Ellen: As you know, the trend in romance today is toward series where secondary characters in the first novel are the hero or heroine of the next, and next, and next. However, readers still want the main emphasis in a given romance to be on the hero and heroine and the relationship. The role of secondary characters is mainly to approve/disapprove or help/hurt the developing relationship. If the romance is of the drawing room type, that may be all. If, like mine, the romance is also something of an adventure story, secondary characters may have larger roles as supporters, enemies, or villains. Secondary characters provide an opportunity to develop aspects of the hero or heroine's personality, for instance, a cruel parent or needy younger sibling can explain an action of belief of a main character.

For the type of mystery I write, cozy, secondary characters are, in my opinion, more important than in most romances. They are often quirky and appealing and help develop the atmosphere that cozy fans like me enjoy. In a cozy series, a secondary character often develops almost as much as the main character does as the series progresses. Secondary mystery characters don’t usually get their own books the way romance secondaries do, but it happens. Robert Crais’s Elvis Cole books usually feature his friend and partner, Joe Pike, as a secondary character, but Crais has written a few in the series where Joe is the primary and Elvis the secondary. In the same way as in romance, mystery secondaries are used to highlight elements of the main character by their interactions with her. Secondary characters are also important sources of the clues the amateur sleuth needs to solve the mystery. The murderer is a necessary secondary character.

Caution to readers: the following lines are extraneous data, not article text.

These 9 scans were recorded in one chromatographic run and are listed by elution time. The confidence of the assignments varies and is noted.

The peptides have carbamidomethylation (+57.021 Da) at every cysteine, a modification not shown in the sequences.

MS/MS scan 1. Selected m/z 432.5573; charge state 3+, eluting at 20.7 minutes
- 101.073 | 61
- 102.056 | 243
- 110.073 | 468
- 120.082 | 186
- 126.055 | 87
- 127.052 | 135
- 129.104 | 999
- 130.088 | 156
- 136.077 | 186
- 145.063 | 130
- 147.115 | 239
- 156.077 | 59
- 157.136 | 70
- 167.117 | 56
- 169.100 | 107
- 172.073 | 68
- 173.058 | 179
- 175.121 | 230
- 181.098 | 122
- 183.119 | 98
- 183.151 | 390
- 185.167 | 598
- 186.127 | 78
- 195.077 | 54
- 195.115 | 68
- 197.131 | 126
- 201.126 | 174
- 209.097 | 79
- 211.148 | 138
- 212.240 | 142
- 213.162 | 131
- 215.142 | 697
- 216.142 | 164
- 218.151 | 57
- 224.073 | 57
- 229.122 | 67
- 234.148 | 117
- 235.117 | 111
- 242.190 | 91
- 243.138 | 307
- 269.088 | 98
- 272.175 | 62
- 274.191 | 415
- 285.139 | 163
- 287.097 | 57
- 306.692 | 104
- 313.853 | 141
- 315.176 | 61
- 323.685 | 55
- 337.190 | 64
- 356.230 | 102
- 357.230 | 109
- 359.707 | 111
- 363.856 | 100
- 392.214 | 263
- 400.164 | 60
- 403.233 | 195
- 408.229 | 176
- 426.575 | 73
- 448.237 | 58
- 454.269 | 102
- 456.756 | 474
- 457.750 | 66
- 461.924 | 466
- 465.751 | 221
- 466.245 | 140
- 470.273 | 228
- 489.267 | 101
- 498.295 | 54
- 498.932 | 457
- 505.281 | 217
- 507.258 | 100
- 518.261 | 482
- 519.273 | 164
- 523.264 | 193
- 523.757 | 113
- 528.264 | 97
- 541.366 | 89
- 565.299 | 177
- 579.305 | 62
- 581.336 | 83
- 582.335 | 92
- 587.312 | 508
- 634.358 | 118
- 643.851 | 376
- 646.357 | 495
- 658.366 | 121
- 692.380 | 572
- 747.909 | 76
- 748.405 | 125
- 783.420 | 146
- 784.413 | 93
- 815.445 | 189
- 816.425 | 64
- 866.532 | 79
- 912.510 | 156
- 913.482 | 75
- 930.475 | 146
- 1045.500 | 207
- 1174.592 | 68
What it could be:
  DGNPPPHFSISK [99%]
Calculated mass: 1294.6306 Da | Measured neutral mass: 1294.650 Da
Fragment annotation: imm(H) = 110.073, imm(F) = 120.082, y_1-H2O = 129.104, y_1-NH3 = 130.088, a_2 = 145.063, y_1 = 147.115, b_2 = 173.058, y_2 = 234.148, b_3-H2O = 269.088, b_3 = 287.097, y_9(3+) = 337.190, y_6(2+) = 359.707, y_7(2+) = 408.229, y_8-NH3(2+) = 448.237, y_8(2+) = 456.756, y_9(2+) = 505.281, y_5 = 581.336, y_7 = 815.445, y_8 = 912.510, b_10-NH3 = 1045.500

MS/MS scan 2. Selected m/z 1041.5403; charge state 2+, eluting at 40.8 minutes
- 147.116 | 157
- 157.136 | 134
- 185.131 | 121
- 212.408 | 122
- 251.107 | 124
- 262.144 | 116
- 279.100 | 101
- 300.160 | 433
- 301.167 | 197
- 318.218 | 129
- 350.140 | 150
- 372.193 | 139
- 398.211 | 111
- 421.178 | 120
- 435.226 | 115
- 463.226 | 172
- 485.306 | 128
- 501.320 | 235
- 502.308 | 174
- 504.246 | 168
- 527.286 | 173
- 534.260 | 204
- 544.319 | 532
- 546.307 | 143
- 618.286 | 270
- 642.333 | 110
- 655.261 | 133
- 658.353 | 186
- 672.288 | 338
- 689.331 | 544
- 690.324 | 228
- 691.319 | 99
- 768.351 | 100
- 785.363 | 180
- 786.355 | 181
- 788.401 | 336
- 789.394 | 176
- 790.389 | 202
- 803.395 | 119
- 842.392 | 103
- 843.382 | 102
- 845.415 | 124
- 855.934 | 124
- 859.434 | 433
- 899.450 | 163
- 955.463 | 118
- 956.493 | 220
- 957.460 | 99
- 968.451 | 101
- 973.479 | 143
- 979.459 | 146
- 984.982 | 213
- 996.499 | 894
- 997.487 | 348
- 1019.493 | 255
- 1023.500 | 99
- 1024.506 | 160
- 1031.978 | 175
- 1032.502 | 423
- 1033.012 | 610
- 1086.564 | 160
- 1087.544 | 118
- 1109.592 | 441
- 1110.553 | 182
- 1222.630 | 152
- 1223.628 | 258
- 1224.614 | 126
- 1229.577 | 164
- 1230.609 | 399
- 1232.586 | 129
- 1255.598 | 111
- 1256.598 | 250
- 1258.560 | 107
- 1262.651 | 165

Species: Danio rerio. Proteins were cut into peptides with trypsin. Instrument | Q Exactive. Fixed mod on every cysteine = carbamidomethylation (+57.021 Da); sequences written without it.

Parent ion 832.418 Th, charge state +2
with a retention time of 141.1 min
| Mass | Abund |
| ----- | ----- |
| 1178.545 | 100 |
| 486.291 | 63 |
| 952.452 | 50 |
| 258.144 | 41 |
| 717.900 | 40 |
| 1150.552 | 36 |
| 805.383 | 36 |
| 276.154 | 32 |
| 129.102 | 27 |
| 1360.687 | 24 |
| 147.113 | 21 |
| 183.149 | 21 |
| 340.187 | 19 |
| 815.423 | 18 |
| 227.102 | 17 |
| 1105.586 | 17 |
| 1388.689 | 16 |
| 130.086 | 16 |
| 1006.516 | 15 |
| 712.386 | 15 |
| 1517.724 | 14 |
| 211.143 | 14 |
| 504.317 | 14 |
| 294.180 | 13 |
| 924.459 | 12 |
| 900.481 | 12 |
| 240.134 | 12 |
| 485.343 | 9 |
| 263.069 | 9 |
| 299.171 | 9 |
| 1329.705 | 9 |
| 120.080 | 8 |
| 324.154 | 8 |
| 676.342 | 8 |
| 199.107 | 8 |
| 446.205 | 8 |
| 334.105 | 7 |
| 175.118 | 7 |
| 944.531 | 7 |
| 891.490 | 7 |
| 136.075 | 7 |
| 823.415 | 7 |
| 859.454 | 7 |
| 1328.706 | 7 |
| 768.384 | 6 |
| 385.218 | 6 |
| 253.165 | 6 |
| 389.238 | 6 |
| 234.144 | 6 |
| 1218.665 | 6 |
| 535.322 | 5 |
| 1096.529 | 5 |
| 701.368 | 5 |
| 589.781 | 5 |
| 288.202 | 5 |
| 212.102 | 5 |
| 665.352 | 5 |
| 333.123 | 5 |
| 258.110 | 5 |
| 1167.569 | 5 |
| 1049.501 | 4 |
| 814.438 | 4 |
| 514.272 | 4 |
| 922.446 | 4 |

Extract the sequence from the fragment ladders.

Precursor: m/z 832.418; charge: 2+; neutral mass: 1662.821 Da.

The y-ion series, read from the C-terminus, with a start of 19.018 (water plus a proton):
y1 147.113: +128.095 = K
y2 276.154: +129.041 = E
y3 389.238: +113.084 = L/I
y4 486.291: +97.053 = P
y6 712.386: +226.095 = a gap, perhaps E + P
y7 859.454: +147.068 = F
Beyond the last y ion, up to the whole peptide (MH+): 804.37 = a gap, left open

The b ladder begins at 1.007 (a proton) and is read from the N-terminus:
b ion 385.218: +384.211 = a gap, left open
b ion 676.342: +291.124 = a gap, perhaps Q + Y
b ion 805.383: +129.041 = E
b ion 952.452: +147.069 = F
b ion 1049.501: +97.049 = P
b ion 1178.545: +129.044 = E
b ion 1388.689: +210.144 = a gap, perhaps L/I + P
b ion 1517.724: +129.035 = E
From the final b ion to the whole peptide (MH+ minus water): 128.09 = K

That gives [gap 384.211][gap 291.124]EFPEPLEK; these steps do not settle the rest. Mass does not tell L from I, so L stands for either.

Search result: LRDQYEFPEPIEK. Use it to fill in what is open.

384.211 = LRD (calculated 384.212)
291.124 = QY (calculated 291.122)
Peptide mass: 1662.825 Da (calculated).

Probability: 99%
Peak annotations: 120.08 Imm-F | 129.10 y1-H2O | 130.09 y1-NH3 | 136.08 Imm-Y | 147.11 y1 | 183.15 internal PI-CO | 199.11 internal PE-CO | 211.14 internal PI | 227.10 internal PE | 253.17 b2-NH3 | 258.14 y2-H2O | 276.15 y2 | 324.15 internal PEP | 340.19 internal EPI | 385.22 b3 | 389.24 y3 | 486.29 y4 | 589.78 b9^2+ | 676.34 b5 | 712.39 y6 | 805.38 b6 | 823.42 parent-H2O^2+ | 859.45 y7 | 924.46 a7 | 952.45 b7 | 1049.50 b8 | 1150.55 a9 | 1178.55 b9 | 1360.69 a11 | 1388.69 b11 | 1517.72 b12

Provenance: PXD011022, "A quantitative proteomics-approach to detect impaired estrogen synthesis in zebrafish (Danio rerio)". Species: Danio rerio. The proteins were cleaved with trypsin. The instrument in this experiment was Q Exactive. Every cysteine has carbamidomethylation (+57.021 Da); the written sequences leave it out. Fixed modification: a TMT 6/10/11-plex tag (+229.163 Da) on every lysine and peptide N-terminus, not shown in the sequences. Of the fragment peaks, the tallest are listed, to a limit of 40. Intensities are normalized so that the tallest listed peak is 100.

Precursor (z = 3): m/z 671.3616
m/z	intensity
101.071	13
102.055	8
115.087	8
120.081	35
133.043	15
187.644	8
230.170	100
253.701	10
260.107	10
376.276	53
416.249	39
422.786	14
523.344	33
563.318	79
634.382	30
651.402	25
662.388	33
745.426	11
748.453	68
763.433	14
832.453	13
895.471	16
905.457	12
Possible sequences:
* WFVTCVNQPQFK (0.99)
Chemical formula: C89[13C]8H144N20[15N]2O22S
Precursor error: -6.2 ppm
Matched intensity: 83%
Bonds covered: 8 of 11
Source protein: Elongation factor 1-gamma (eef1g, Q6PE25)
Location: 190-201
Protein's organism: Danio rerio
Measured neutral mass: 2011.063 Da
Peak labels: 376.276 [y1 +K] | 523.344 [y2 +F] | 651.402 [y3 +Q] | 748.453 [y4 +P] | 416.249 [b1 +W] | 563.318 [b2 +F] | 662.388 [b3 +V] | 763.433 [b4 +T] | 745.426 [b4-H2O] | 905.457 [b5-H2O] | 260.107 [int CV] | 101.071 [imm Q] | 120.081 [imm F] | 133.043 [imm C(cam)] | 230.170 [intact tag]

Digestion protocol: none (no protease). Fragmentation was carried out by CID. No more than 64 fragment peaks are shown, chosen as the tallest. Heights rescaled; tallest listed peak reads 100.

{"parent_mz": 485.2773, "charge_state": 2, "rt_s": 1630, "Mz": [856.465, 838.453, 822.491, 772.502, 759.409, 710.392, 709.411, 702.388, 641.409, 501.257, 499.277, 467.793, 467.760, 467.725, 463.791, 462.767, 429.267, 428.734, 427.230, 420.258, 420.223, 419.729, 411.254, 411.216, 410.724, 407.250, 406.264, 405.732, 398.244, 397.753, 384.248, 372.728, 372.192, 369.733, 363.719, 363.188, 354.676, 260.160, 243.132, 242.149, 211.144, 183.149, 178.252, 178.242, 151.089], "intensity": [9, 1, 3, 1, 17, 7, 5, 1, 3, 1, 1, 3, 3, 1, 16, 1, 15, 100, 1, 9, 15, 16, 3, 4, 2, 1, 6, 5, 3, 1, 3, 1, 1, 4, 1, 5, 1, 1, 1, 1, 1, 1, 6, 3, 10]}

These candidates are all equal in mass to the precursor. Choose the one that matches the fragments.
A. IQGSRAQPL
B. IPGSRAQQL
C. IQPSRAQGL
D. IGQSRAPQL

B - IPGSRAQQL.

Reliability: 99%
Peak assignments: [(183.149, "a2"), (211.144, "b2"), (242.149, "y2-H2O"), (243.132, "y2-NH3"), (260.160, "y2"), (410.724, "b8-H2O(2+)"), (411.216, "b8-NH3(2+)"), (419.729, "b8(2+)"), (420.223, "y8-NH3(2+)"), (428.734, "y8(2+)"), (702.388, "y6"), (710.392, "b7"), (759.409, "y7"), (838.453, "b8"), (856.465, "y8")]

Ellen O'Connell currently has three novels available as ebooks and paperbacks: Rottweiler Rescue, a mystery for dog lovers; Eyes of Silver, Eyes of Gold, a western historical romance, and Sing My Name, a western historical romance.

Tuesday, April 12, 2011

Progress Update and State of the Blog Address

The writing progress this week is, um, not what I'd like, but I'm doing more now that I've decided to revamp a few things in my life and in this blog (more below).

I wrote a fun scene from Thorny's point of view in The Misplaced Hero yesterday, and I wrote three (count 'em, THREE) micro-fiction stories today. And yes, you'll see one of them this weekend, and the other two may pop up on some other blog soon.

I did not feel like writing those stories, but it went like this: I go to Taco Bell a couple of times a week to gather my thoughts and maybe write or sketch. (Why I go to Taco Bell is for another blog post.) I did idly think of a story idea on the way there, but I was just going to take some notes and get on with plotting and planning and getting my head out of the business of the day.

But then I realized that I had waited one weekend longer than I had meant to before doing my taxes. Whoops. So I knew I would not be writing tonight. Which meant any writing I did at Taco Bell was it as far as meeting my goal for the day. So I set aside everything and started writing the first story, and then wrote another (which was inspired by a folk tale, so it was easy) and then I wrote another for which I only had a character and not an idea.

Knowing that your opportunity is limited does indeed concentrate the mind wonderfully. Yes, it's true, it can also freeze you up -- but I can say that when I realized I needed to really write, I did not want to write any idea I had. I didn't feel like it, but because that was my only opportunity, I didn't have much trouble at all.

State of the Blog: I'm still working on ways to improve this blog for both you and me. I've been blogging mainly off the cuff, and I find that is time consuming. I really need some structure to keep me from blathering on, then changing my mind and blathering on differently. Adding the Story Sunday (and Story Notes Monday) has helped a little to give me some structure, but I still have a hard time adhering to any other kind of plan.